SHAFTSBURY >> The Shaftsbury Select Board has announced that they do not intend to have an article regarding a new garage on the Town Meeting Day ballot, but could aim for the November presidential election instead.
"There's several elections during this year," said town administrator David Kiernan, "with Town Meeting, the state primary, and Presidential Election Day. We can have a ballot on any of those days, for this. So, we're not compressed into this really tight time schedule to get all these things decided by Feb. 1, because they'd have to be warned by then. Looking down the road toward the presidential election, we could have a pretty secure package and very high voter turnout."
Board chairman Tim Scoggins agreed with Kiernan. "We're not going to rush this past voters," he said. Board member Art Whitman said the town should take the time to meet with residents and present their plans, and hear the residents concerns before moving forward too quickly.
"Let's be open about it, let's take our time," Whitman said. Scoggins estimated that, with the lower projected cost of this new garage, and the money the town has been putting in the garage reserve fund since last year, the total amount that will need to be borrowed should be around $500,000, about one-third of the amount that was proposed for the initial garage bond vote, which was shot down by the townspeople in March of 2013.
The board has been investigating a garage that was recently installed by Morton Buildings in Rupert. "There's definitely advantages. It's kind of an off-the-shelf building," said Kiernan, "It fits the needs, and we don't get into large architectural and engineering costs. They're rolled into Morton's price structure." Kiernan said he is still engaged in conversations with Rupert about the process they went through and what they paid, and described the conversations as "the first step." Kiernan and the road crew have already toured the Rupert garage, and they agreed it fit all of their needs.
Kiernan did warn the board that Morton was cautious about being part of a bidding process. As all of their garages are pre-designed, a competitor could look at their previous work and underbid them, essentially taking advantage of all the engineering and architecture work that Morton has already done. Scoggins suggested that, if the discussions with Morton progress to the point where they look like a good fit to build the garage, that the board award them the contract without a bidding process.
"We've seen the building, we have a lot of comfort with it," said Scoggins, "We know that it just got built right up the road. There's a lot of uncertainty if we go with someone else, we'll have to do a lot more homework." Scoggins said the town's purchasing policy requires that any project over $10,000 go out to bid, but, he said, "The purchasing policy is not law, it is suggestions for best practice. In this case, I think we are well-served by taking advantage of the homework that Rupert has done. They did say they looked at a number of different contractors, and a number of different buildings, and they went with this one. They said it was not the cheapest one, but they felt it was the best value. Compared to how we went through this process before, when we were looking at architects and engineers and all that, here's a building that, essentially off the shelf, will serve our needs, and will likely come in quite a bit below what a fully engineered building would do." Shaftsbury's purchasing policy does appear to allow the board to waive the bidding process if it is in the best interest of the town.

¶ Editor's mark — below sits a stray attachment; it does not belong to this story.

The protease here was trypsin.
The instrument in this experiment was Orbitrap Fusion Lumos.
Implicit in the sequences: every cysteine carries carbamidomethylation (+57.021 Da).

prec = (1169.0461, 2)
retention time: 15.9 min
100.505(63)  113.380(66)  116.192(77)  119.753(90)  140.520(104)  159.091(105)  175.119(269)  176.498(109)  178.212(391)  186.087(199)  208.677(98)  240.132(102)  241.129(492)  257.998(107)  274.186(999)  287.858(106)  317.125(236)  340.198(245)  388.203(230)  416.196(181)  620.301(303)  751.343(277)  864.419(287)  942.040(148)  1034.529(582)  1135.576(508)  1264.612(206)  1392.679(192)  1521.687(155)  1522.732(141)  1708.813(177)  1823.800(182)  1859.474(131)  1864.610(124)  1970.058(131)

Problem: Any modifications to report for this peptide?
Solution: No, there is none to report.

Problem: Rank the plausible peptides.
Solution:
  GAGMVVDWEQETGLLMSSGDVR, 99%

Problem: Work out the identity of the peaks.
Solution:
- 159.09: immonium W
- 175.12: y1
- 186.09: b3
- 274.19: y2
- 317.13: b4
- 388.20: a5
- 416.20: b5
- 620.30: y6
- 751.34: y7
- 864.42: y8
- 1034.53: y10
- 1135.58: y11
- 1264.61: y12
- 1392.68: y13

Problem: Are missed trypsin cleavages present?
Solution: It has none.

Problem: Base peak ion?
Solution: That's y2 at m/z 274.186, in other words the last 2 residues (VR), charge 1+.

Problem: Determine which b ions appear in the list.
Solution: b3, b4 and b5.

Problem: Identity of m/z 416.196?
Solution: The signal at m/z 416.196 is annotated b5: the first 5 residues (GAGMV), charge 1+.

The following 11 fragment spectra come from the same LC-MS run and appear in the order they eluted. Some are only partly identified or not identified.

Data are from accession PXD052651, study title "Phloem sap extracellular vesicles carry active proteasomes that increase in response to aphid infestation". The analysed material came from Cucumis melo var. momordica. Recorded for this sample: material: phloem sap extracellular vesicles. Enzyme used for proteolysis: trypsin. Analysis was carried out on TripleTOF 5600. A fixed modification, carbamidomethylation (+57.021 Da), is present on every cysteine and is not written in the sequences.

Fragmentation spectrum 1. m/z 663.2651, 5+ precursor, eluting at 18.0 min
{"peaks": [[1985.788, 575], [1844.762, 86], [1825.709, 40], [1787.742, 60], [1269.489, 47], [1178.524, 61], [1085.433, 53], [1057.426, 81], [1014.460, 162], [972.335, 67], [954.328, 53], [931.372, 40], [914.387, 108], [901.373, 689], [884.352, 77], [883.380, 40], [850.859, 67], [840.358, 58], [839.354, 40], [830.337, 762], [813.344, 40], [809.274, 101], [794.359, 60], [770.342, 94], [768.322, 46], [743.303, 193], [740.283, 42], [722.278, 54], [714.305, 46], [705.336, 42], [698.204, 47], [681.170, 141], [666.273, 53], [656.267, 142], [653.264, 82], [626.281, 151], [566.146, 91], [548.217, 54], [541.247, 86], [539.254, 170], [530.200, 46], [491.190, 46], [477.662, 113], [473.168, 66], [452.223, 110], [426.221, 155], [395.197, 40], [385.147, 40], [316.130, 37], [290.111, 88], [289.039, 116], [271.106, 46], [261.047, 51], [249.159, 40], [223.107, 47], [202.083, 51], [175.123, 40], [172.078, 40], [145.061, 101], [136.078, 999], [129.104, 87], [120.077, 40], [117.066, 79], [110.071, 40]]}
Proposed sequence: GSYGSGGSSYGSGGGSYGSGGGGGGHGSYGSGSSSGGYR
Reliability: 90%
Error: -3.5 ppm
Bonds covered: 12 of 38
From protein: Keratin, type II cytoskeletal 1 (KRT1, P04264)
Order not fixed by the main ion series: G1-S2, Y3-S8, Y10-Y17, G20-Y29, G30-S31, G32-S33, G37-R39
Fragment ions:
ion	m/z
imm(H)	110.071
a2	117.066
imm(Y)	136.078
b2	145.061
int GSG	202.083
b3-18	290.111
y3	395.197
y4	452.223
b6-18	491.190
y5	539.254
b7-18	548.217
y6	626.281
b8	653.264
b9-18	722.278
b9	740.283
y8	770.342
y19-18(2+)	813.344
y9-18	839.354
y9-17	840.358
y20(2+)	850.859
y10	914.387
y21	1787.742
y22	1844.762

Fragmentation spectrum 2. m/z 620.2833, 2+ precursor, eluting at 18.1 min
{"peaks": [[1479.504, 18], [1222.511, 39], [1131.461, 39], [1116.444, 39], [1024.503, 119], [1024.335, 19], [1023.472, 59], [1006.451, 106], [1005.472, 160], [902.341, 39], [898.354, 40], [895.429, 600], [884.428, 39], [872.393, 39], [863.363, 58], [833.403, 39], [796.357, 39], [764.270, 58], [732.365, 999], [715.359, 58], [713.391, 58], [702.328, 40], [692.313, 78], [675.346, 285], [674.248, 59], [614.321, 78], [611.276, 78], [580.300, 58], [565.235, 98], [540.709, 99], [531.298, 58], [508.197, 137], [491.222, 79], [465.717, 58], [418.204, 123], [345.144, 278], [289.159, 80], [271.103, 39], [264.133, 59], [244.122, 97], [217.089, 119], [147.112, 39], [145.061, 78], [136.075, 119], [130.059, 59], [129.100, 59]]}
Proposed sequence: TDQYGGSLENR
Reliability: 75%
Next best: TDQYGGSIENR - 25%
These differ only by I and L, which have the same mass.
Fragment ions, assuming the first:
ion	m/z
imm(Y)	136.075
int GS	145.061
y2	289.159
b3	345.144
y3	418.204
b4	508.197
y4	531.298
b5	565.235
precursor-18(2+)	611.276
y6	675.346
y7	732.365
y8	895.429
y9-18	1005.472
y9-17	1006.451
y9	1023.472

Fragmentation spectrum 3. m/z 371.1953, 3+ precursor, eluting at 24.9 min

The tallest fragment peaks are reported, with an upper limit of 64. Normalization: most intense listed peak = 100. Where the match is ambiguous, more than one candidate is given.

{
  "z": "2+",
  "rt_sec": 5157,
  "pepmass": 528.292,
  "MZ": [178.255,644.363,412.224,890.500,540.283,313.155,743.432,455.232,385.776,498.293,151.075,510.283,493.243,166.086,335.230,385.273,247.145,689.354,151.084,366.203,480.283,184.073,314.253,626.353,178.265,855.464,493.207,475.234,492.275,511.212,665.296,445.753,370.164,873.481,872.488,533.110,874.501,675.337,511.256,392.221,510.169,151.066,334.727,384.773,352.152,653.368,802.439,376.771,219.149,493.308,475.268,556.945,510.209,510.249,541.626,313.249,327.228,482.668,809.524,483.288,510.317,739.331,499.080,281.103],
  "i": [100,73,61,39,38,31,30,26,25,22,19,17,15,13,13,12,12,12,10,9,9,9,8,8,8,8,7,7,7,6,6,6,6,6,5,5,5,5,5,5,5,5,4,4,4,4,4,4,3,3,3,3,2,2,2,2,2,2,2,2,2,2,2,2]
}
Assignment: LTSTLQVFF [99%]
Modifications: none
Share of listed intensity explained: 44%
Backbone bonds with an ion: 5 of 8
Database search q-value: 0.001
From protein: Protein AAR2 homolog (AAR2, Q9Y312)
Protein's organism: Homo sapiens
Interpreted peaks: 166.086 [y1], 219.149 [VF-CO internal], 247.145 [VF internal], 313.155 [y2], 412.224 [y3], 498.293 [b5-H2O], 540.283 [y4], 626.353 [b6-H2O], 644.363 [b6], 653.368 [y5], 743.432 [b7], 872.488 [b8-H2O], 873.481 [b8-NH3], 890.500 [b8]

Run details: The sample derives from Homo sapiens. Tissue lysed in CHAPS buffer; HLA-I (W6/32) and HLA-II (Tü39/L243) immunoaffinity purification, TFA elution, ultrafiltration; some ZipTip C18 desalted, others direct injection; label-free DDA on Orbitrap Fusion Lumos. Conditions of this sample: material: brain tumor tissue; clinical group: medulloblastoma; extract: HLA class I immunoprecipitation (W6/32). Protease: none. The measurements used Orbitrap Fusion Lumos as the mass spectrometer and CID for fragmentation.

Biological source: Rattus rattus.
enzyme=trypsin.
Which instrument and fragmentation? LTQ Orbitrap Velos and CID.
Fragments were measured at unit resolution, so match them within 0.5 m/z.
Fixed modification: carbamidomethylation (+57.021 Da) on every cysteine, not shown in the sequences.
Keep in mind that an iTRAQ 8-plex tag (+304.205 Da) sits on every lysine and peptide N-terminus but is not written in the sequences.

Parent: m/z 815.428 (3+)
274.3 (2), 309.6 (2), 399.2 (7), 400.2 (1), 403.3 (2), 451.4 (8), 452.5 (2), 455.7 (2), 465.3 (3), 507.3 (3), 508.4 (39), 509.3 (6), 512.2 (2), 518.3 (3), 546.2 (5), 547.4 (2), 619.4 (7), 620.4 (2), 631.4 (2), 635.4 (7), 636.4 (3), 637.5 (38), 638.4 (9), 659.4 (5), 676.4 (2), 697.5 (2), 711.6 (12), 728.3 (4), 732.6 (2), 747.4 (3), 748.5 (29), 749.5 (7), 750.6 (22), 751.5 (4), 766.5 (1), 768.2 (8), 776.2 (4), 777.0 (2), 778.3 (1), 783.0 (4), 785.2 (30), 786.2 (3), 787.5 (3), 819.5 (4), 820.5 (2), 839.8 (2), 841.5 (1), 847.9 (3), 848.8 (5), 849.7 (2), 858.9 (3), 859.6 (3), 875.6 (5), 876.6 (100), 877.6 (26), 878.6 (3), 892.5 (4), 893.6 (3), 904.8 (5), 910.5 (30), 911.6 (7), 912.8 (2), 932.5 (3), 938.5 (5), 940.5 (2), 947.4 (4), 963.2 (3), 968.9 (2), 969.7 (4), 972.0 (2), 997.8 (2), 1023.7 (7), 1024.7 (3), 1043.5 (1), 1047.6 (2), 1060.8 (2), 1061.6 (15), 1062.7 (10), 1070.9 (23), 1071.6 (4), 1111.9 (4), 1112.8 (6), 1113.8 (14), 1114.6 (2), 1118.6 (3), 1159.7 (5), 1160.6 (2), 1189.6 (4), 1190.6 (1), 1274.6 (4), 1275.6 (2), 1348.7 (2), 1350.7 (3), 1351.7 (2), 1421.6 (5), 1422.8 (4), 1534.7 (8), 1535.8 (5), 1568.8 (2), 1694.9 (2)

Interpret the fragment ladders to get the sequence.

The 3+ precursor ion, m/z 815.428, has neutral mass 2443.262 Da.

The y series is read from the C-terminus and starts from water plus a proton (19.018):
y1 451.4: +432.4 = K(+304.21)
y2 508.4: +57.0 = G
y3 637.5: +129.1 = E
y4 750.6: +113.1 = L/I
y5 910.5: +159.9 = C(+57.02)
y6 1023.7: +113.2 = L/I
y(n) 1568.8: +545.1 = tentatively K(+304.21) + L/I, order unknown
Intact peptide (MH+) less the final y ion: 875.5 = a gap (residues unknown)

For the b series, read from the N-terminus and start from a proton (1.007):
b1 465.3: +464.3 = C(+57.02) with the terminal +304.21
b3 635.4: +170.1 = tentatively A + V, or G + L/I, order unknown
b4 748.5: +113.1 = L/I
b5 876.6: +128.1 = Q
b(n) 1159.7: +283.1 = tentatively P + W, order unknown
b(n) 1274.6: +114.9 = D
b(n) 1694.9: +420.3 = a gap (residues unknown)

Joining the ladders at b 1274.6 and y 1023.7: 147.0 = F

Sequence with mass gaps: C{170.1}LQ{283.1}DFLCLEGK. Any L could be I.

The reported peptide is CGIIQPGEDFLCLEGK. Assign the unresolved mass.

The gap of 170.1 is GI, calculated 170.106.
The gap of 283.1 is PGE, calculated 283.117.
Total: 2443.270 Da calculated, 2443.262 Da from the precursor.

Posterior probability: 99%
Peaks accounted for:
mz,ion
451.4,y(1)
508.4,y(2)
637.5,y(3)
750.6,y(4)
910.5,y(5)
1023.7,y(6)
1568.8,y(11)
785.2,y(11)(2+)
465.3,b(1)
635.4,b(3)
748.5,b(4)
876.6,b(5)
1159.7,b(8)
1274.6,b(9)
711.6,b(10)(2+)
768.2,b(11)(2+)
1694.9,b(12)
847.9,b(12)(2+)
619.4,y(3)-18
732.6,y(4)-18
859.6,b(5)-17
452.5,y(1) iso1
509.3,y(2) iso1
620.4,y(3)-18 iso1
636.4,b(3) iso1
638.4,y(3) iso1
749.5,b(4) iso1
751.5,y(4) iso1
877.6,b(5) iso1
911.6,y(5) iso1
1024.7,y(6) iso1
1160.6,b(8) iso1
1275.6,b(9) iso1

Whitman said he didn't disapprove of Scoggins' plan, so long as local contractors were used for any other work on the project, such as electrical and heating. The rest of the board agreed with the idea. Board member Ken Harrington praised the Rupert building, and Morton, whom he called, "a good brand name," which has, "been around for years and years." Kiernan said he would try to schedule visit by a Morton representative for the board's January meeting.
Scoggins also reported on the quality of the groundwater at the landfill site, where the board hopes to eventually build the new garage. The landfill, which is unlined, was closed in about 1990. Since that time, said Scoggins, the state has been continuously monitoring the groundwater for contamination. In 2010, when the site started to be discussed as a garage possibility, an engineer from the state reported to the town that the groundwater in the direction that the plume from the landfill would have been expected to move actually exceeded state and federal drinking water standards. "Furthermore," he said, "We had the engineer on the project verify with the state, if the water stopped being good, it would still be good enough for the industrial process that we want to do there, which largely requires washing trucks and flushing toilets." He said the most recent reports on the water quality, taken by the state in the fall, would be available soon.
The board also gave an update on their search for an alternate for the town's development review board. Previous alternate Michael Day was elevated to a full member when David Mance resigned his seat to join the planning commission earlier this year. Scoggins said the only application had been from former select board member Carl Korman. The board will vote on Korman's appointment next month. In the meanwhile, the public has been invited to send comments of support of or against the appointment to the town hall.
The Shaftsbury Select Board meets the first and third Monday of every month at 6:30 p.m. at Cole Hall on Buck Hill Road in Shaftsbury. Full recordings of their meetings are available on Catamount Access Television, and on the station's YouTube page.